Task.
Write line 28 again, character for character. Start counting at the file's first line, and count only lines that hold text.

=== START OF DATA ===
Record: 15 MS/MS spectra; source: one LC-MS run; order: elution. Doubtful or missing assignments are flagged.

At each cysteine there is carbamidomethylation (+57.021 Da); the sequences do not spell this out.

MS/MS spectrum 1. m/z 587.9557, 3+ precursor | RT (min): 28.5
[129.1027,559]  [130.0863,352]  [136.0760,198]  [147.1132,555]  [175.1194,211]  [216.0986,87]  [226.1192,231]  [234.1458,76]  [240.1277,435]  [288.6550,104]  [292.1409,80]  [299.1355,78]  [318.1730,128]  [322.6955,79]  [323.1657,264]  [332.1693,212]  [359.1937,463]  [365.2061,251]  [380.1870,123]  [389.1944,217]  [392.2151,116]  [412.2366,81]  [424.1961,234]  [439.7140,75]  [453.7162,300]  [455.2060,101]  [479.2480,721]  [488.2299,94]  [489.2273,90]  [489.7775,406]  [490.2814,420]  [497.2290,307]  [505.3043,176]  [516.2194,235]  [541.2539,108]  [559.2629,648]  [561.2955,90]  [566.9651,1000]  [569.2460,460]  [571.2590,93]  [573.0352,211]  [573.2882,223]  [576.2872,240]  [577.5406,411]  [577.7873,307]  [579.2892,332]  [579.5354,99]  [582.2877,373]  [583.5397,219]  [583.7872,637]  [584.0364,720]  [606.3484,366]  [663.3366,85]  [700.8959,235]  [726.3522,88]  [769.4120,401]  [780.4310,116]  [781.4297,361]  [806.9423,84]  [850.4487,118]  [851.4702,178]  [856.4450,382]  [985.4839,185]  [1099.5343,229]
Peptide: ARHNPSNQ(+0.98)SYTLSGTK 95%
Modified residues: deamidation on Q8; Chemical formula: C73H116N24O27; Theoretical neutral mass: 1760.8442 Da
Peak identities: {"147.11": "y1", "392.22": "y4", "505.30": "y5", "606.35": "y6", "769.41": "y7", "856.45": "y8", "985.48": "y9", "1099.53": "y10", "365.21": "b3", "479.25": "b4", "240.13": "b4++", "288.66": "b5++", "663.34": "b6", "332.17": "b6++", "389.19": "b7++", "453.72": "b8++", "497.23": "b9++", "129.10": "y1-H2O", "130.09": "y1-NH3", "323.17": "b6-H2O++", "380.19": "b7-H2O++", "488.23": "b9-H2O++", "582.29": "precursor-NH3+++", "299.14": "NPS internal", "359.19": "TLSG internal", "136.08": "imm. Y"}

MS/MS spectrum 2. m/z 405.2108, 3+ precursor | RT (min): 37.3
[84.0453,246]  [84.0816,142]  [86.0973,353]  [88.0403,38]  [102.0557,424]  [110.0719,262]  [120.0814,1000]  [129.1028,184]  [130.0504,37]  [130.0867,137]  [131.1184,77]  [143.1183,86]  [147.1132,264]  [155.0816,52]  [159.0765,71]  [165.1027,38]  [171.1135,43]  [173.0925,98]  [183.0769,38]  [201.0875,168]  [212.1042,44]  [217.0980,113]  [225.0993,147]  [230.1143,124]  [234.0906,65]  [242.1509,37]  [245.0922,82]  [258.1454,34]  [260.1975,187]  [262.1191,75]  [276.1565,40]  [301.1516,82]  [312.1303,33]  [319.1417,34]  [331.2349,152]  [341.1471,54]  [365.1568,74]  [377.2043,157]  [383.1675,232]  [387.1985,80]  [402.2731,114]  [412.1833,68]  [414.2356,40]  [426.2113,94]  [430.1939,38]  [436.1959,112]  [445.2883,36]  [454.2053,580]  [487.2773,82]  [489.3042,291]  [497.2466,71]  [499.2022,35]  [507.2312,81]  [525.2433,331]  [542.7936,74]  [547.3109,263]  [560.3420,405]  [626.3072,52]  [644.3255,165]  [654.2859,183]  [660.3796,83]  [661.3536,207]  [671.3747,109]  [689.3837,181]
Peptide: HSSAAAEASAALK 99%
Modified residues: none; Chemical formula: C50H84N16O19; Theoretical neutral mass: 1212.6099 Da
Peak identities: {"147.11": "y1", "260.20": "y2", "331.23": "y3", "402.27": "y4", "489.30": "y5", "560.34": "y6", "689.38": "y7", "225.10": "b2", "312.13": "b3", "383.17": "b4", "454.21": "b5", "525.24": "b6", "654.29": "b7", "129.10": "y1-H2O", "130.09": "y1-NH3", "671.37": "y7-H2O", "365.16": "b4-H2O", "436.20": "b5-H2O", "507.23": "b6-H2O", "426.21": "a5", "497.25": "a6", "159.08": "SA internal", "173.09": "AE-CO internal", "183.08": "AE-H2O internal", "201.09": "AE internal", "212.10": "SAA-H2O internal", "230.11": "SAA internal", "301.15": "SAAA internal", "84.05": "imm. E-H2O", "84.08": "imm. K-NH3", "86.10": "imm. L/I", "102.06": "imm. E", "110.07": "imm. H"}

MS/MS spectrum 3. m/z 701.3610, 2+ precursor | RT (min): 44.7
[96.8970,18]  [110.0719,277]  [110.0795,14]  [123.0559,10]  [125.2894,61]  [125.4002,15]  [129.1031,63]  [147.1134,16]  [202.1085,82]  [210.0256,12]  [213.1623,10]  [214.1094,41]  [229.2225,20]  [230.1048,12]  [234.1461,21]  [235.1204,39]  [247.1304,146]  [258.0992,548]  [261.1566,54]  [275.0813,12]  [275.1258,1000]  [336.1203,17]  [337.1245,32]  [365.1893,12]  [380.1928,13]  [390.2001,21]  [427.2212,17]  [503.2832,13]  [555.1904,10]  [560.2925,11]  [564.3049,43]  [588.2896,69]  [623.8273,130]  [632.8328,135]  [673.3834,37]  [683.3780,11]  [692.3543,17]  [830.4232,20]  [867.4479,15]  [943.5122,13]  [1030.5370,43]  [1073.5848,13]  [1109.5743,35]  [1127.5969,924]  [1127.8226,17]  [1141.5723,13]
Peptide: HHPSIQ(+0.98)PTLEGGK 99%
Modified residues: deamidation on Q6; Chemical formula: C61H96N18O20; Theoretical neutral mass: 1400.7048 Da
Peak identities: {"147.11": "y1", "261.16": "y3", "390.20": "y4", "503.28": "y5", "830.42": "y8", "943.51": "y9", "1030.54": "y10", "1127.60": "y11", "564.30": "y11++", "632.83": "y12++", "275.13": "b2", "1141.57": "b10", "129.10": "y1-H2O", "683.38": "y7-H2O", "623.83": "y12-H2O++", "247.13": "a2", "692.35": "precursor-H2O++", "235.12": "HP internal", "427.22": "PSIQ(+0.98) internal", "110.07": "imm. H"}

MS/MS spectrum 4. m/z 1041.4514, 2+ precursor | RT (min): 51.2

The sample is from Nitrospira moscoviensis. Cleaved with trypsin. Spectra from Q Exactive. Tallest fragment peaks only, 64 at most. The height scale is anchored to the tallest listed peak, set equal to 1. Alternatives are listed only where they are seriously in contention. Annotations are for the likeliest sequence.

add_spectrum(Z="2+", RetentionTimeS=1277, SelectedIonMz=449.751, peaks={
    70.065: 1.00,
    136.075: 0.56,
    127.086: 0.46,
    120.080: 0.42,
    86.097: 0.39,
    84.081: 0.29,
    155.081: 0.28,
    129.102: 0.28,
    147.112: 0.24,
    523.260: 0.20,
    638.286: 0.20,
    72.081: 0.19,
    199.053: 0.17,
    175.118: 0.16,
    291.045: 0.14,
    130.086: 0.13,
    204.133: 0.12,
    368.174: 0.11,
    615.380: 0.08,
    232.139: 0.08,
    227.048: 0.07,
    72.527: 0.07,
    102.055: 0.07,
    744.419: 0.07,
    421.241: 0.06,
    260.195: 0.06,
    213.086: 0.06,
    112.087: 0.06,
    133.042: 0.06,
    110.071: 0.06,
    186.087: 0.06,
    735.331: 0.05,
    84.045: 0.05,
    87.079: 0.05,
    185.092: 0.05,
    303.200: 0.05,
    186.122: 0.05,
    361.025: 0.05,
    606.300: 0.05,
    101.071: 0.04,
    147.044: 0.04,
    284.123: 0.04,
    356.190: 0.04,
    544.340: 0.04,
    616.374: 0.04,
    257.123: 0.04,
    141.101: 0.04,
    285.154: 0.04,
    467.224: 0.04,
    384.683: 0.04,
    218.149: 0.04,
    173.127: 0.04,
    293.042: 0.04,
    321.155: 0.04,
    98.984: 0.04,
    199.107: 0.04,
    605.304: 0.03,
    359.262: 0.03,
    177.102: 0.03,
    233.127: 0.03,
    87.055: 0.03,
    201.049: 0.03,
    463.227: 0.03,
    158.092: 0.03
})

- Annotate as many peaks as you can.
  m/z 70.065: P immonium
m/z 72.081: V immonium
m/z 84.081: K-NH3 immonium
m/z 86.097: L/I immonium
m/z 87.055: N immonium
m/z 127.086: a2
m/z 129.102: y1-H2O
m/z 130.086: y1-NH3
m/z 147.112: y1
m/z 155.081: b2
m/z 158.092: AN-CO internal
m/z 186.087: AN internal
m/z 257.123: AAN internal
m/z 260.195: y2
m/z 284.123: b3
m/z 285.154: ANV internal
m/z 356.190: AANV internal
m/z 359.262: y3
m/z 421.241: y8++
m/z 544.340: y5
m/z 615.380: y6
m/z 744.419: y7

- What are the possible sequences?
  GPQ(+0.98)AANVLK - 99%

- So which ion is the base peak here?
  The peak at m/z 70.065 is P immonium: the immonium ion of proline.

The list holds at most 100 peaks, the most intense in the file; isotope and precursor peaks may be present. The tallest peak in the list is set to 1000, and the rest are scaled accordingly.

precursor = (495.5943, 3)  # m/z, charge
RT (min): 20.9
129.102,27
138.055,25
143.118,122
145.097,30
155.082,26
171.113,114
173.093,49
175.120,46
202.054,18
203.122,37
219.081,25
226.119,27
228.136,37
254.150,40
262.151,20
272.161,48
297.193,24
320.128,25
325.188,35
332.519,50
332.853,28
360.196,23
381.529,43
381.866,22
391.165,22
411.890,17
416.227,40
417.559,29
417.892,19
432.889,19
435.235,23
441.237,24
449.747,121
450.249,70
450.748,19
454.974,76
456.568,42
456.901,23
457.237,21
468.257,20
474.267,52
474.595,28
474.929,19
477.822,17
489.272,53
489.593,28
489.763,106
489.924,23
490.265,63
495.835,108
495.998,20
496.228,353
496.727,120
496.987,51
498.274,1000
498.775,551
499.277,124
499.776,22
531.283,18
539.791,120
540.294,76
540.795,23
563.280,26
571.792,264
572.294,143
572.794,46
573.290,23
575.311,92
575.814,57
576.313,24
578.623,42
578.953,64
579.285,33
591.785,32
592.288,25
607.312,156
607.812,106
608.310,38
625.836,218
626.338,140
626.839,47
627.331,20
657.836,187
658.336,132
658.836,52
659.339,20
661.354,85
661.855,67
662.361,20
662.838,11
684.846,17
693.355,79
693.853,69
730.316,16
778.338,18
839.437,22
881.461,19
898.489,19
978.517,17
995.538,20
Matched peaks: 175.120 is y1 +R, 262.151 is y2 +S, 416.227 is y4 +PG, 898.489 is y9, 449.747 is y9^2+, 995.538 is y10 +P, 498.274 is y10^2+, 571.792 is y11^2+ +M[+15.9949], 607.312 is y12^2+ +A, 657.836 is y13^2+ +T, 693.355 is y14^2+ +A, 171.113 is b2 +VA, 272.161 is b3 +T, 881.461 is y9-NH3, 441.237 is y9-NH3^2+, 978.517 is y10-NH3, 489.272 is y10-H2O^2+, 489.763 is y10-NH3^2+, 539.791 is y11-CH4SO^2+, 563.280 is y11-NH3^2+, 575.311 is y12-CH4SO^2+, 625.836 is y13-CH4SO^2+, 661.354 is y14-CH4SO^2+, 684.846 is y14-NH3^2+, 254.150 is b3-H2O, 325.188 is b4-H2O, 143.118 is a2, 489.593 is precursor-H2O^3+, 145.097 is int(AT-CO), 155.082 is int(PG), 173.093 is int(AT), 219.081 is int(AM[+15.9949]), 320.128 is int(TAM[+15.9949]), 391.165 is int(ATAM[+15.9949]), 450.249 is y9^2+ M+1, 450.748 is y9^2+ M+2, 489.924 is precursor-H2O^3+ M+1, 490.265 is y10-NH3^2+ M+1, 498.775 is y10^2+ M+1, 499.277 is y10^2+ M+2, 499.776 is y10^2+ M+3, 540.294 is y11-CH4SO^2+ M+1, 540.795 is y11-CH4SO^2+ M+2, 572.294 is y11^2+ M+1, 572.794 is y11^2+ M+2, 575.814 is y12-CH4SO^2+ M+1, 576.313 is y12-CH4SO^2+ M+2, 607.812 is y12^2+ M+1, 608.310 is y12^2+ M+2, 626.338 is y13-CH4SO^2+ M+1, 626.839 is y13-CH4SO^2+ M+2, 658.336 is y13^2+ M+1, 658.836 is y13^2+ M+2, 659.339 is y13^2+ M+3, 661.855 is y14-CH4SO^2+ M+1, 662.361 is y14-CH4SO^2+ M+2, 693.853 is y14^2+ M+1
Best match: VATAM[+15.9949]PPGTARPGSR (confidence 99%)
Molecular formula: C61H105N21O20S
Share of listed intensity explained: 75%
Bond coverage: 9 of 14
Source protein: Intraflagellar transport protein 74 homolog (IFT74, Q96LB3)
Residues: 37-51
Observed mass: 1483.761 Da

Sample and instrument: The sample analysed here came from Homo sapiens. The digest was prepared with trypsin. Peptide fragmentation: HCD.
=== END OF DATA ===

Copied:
    129.102: 0.28,